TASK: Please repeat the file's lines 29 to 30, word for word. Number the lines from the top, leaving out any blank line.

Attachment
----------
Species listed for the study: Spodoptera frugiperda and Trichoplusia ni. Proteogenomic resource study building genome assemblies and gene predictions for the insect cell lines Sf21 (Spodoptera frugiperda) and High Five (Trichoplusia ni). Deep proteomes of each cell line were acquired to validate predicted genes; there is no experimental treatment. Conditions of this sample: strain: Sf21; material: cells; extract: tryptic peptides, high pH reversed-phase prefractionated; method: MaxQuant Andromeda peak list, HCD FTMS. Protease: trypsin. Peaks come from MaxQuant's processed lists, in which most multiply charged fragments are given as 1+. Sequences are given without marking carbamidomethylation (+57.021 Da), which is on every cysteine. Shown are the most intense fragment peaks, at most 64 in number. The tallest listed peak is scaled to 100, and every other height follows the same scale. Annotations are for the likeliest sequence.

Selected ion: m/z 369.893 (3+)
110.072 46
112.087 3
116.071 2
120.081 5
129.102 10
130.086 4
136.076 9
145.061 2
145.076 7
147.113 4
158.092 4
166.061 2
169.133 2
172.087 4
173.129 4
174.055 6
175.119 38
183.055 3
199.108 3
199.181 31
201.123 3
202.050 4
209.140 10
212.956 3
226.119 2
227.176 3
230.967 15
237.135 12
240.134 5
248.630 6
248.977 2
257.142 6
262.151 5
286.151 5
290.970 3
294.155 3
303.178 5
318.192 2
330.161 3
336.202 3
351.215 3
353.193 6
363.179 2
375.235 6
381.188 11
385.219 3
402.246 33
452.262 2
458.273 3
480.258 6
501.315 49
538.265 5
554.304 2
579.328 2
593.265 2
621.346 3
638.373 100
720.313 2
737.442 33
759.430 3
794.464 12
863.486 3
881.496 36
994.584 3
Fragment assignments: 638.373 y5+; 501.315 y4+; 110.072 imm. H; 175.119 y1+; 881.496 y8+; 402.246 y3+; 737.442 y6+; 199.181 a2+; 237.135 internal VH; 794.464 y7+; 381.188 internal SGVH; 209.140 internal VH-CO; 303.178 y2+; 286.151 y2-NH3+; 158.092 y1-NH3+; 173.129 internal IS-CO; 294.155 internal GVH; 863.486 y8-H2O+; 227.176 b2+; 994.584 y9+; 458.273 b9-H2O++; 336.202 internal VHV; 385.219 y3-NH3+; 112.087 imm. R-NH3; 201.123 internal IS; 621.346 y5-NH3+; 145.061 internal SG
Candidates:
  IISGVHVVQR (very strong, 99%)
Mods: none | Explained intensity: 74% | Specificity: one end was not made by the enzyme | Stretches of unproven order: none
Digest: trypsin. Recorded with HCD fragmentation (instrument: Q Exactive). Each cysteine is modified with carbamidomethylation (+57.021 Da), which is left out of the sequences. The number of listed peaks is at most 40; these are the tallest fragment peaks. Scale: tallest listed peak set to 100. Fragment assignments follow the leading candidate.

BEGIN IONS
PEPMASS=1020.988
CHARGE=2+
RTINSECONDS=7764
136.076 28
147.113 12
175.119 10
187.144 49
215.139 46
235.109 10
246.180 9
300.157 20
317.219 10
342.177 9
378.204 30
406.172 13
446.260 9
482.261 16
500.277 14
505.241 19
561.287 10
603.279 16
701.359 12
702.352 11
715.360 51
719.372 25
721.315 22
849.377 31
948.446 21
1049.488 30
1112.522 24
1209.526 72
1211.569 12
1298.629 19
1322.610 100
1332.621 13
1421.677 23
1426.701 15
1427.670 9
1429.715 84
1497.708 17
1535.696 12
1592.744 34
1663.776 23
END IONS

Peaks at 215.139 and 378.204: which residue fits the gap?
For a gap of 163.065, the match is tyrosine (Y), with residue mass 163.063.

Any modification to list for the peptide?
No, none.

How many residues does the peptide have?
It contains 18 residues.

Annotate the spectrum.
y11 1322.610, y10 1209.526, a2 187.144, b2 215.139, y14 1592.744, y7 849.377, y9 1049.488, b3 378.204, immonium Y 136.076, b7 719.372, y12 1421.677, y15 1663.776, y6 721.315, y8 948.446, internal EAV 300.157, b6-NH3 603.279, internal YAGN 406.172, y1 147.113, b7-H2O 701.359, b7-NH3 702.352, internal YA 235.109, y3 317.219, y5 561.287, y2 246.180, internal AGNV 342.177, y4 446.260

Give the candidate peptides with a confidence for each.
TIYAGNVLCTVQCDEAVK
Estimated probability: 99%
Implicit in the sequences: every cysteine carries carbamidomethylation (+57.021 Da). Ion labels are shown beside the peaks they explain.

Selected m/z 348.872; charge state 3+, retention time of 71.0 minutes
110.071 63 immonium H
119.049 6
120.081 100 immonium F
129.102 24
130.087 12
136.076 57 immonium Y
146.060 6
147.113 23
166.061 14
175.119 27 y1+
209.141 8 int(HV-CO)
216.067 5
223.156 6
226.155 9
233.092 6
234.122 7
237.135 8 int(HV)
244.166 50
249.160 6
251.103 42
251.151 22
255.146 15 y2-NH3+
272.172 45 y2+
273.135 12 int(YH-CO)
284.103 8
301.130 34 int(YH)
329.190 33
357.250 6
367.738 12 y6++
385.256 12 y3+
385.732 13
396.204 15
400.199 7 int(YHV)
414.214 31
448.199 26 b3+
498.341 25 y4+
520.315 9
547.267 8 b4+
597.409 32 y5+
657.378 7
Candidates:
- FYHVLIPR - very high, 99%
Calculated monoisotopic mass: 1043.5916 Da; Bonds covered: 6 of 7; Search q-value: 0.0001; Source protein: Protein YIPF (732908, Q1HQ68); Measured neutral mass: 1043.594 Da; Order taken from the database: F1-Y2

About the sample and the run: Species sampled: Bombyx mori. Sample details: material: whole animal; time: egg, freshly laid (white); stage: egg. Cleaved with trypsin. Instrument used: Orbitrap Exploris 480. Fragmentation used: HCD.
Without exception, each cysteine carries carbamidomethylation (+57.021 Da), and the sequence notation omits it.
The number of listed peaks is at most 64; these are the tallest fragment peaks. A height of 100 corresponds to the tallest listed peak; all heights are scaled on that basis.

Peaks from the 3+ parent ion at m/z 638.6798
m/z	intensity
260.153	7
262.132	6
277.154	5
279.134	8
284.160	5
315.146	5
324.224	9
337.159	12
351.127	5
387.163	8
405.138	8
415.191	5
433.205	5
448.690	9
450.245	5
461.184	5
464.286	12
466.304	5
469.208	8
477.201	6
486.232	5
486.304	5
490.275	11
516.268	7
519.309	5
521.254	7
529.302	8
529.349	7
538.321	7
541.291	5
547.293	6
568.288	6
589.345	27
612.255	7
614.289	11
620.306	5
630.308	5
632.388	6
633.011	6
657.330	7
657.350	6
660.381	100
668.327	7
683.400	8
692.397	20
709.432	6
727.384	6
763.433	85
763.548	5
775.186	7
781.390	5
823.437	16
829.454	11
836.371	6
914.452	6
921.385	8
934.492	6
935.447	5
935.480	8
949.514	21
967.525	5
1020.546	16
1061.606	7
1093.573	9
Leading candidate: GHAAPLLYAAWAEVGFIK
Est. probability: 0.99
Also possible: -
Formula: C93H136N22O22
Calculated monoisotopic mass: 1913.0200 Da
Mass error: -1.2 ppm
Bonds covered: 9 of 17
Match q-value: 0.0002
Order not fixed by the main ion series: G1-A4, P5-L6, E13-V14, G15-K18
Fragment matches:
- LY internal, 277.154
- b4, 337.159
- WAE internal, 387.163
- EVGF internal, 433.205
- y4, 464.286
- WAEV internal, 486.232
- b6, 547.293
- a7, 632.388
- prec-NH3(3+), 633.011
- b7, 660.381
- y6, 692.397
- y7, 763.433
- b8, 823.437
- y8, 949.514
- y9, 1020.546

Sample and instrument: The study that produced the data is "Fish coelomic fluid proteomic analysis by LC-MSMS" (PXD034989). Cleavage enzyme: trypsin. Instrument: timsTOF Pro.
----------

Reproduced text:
230.967 15
237.135 12